Technology has brought new meaning to the term nomad –and has helped usher the lifestyle into the 21st Century. Thanks to laptops, Wi-Fi, and host of communication apps, entrepreneurs and employees can work from nearly anywhere, anytime.
Though predictions of its rise date back to the 1960s, the idea of the “digital nomad” started to take shape in the late 1990s as the internet started to gain mass adoption. Predictions and possibilities about this lifestyle in which we could “live, work and exist on the move” were further brought to light in the book, “Digital Nomad,” which was released in 1997 by authors Tsugio Makimoto and David Manners.
The evolution of the nomad
Today, the digital nomad has fully evolved. Now there are programs like Remote Year,Hacker Paradise, and We Roam that pair nomadic professionals with their cohorts, align them with workspaces, and accommodations.
These programs, which range from one month to one year, and one city to 12, are quickly gaining momentum. In fact, chances are you even know someone currently canvassing Instagram with photos of their latest escapade in some international location.
So what do you need to think about before uprooting for a year? What can you expect to gain from a year abroad? What should you pack? How do you ensure you don’t disrupt workflow or communication with the team?
1. What inspired you to take part in the work abroad program?
I was already working remotely for Pagely. When I learned about the Remote Year program the logic was fairly simple: “If I’m already remote, I might as well be seeing the world.”
2. How far in advance did you have to plan?
I didn’t actually learn about the program until mid-March 2016 when a friend of mine who had already been accepted asked my input on it and about my current remote work arrangement with Pagely. While he was describing the program I became more and more fascinated with it. I applied immediately, was accepted about a month later, and left for Prague in late May of the same year.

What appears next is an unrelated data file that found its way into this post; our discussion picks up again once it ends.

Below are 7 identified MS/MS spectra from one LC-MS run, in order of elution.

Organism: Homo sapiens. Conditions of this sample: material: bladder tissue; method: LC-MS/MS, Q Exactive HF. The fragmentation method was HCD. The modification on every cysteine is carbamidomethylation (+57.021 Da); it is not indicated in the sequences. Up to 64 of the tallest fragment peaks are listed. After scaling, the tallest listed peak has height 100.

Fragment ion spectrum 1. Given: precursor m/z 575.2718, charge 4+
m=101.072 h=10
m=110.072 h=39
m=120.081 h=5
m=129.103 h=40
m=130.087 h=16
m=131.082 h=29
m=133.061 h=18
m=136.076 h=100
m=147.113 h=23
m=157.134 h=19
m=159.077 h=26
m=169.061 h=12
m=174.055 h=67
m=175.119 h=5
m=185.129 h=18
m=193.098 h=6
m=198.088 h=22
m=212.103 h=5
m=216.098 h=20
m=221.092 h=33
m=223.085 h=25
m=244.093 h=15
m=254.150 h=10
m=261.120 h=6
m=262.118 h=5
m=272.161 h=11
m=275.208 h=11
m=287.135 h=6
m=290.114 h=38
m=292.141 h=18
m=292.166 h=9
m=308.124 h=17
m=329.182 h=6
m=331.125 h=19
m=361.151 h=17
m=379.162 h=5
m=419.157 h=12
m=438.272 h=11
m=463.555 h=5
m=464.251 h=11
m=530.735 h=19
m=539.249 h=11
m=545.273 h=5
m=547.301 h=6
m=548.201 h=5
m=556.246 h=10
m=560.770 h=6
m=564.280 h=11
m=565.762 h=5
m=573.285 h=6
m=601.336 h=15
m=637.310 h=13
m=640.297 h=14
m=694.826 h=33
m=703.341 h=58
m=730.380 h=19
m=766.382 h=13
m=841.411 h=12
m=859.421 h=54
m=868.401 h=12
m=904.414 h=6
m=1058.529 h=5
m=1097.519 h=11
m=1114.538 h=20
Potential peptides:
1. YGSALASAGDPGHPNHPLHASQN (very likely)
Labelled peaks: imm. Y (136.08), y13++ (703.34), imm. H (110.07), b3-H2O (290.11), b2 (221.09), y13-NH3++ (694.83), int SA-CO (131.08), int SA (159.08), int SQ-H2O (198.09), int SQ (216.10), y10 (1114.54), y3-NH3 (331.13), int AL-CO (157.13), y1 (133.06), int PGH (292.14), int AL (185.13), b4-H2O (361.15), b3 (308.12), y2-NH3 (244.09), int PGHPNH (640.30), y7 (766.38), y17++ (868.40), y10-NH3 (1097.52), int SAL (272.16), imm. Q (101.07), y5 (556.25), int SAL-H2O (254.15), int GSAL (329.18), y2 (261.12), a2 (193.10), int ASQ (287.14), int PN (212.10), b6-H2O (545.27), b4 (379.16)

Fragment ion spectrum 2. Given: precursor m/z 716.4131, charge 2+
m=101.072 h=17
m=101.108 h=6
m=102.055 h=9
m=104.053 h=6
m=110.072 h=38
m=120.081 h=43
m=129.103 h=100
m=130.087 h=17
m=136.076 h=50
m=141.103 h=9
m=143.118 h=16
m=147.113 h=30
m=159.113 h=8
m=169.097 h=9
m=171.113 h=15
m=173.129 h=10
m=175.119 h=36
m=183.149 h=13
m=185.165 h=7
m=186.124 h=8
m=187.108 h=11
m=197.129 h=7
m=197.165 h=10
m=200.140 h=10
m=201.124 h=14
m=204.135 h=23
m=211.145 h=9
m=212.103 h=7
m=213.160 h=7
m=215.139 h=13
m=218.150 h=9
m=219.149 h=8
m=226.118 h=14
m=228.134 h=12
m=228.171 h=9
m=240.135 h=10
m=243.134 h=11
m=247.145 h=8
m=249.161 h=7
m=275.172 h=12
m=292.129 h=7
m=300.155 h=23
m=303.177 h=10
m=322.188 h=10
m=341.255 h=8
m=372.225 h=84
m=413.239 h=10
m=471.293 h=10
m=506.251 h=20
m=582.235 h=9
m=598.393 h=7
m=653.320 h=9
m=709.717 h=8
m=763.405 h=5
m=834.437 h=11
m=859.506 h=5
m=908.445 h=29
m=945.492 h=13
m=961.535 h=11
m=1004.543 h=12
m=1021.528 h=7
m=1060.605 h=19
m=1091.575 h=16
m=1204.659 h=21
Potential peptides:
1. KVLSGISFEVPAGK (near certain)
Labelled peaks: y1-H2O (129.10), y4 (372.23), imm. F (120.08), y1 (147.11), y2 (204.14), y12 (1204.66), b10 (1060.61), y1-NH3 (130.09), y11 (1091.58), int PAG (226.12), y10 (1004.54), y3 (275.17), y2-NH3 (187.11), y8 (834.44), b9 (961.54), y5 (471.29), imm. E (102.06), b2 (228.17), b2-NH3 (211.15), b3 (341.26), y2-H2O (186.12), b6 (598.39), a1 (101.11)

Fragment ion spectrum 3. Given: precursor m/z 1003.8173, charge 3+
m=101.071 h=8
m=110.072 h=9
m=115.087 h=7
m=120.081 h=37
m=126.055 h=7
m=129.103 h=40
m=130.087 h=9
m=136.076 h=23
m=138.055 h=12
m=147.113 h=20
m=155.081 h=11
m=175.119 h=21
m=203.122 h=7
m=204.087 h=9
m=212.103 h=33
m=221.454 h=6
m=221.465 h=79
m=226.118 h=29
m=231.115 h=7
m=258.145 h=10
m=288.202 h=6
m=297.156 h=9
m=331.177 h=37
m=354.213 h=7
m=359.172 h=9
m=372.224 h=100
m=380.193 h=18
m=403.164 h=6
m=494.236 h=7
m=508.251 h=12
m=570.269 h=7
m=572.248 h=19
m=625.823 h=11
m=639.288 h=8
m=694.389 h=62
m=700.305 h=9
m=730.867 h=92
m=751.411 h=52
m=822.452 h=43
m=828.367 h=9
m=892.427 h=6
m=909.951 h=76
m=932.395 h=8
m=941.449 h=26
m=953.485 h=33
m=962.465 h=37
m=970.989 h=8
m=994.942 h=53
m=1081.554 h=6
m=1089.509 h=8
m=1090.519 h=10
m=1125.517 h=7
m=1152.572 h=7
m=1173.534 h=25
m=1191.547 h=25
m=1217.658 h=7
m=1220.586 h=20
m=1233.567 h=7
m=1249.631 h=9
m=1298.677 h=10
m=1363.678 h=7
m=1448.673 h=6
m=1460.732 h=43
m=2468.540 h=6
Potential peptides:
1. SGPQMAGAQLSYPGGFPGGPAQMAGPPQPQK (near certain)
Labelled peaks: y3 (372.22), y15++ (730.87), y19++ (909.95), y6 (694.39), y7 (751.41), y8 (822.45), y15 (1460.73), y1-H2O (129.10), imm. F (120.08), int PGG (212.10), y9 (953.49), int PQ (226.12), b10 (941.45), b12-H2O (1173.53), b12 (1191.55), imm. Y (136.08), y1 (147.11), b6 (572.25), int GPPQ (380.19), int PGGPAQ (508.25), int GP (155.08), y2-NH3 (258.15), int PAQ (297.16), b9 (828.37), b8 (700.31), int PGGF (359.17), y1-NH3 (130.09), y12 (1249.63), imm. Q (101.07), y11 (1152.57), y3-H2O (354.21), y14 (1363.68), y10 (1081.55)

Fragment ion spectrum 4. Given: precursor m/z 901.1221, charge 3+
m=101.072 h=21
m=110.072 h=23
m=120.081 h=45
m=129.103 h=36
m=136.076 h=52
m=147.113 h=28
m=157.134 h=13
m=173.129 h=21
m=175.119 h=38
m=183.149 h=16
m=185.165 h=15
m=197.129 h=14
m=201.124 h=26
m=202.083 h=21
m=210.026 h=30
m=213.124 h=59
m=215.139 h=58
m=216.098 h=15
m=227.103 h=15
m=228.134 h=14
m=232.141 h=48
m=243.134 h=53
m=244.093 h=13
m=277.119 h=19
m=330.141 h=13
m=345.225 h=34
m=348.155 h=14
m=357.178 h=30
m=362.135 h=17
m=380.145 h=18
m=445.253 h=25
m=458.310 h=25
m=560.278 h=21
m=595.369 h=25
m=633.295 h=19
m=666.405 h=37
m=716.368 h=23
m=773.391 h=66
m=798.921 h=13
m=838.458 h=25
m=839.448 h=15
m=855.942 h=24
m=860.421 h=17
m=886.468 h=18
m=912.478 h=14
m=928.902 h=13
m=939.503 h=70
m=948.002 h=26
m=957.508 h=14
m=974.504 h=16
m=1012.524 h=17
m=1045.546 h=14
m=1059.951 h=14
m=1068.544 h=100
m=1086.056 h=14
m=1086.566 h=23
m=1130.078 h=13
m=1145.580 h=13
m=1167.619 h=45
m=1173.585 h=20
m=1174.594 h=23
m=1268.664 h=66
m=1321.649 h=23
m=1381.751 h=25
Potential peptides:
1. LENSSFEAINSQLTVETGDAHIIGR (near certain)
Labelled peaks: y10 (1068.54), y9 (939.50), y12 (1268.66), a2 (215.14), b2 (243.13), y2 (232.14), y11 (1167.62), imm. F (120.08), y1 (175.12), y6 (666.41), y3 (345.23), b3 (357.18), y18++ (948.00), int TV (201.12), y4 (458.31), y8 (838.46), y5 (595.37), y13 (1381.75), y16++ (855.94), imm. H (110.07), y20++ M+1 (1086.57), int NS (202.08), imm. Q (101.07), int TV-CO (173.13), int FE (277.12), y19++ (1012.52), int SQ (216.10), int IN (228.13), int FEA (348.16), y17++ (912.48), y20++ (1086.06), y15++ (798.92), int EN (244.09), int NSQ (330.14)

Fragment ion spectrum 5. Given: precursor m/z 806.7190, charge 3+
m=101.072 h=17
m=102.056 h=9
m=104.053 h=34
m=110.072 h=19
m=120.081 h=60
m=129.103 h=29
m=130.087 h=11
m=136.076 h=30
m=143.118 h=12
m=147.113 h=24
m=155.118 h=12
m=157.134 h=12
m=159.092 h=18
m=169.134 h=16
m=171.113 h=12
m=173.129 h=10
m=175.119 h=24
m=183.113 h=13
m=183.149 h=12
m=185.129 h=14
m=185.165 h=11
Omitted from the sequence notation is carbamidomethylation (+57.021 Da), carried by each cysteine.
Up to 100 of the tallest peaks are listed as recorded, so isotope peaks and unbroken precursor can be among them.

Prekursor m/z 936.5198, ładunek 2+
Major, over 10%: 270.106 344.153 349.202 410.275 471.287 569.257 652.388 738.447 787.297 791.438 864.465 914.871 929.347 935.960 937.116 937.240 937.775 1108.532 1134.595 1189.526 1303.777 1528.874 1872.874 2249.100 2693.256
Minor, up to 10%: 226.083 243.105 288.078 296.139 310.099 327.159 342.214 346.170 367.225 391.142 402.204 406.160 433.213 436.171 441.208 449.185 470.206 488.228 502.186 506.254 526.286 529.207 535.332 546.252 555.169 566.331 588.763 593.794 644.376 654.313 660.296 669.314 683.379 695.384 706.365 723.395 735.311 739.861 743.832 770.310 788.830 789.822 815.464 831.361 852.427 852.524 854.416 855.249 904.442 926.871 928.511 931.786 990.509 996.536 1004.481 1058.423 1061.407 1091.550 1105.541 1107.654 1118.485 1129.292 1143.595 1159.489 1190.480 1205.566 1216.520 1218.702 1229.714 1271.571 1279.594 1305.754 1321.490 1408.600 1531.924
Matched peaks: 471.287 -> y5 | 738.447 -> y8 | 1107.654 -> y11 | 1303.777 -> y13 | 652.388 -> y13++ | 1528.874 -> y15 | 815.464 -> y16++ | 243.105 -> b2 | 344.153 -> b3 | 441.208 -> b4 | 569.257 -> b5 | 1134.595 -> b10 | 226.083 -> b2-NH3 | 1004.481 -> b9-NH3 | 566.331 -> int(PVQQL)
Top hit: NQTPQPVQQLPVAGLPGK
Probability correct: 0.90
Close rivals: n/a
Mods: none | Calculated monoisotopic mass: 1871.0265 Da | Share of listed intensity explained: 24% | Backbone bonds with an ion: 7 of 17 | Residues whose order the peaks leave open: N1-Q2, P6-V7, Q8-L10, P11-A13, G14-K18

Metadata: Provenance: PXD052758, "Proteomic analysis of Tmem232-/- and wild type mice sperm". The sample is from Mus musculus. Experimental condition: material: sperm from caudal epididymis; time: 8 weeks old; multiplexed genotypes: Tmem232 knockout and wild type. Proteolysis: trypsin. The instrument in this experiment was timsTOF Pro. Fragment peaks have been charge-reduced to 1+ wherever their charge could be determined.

3. How did you decide what to bring with you?
I over-packed (against all better advice from the folks who had gone on previous cohorts). I ended up bringing ridiculous stuff like a water purifier, and flint and steel -items that seem silly now in retrospect, but I come from a core survival tools mentality.
Ultimately I boiled everything down to a hiking pack and a hard 28-gallon suitcase. I’m intending to shed a bunch of gear when I go back home over Christmas. The items I’ve been really happy with are TRX workout bands, a Bluetooth keyboard and trackpad that allows me to make a standup desk wherever I go, and a pair of pants that morph into shorts via zippers.
4. How has it impacted you personally and professionally?
I was able to attend WordCamp Europe (which is a big conference for our industry) this year because it coincided with my time in Prague. But other than that there weren’t any direct strategic advantages to being located abroad. If anything the timing of the call windows has required some adjustment so it’s taken some work to make this arrangement fly.
The biggest thing it’s done though is inject inspiration into my daily routine. I typically work from 2 p.m. to 10 p.m. (Europe time), which leaves the morning to explore some of these amazing places I never would have gone otherwise. You can go river rafting or see a world-class museum all before lunch then go about your day.
The other element it has added is the tribal community aspect. Working remotely tends to be a lone wolf existence, but we’re now a band of 75 people all in the same boat, often sharing a common workspace. You can imagine the level of camaraderie that naturally develops amongst travelers roaming as a unit, being exposed to all these unique cultural experiences for a full year. The decision to participate in this program has been hands-down the best thing I’ve done this past year.
5. How has it impacted communication with the team here? Has distance or time difference been an issue?
Our business is already entirely virtual, so it didn’t change much from a workflow perspective. The time zone offset took some getting used to at first, but it’s actually been nice to have the mornings for exploring the cities we visit. I switched my call hours for sales prospects to East Coast time and work late, which isn’t a problem since I’m a night owl by nature.
Communication internally has been unaffected. We use Slack and Google Hangouts as our primary methods of communication. I opted to get a local SIM card in each place as a backup in the event my phone carrier’s service had issues.
Quality of Internet connectivity was a huge concern going into the program as that could be a show stopper for my trip, but that has proven largely unfounded. Connectivity has been great.
There’s an element of “safety in numbers” when you go with a group this large — so many people depend on having fast internet to work effectively and the program knows that so it’s highly motivated to vet things ahead of time and ensure connectivity is solid everywhere we go. They even provide backup cellular-based hotspots in the event the connection at the workspace goes down.
Bottom line: Do your homework
Maybe you are lucky enough to already be a remote worker. Maybe you need to find the best way to convince the higher ups that this is a good fit for you. Regardless, do your homework to find the right program for you and your company.
Aligning with the right one can provide character-building, culturally rich experiences, expand your network, and maybe even give you a revitalized, new perspective on your approach to work or life.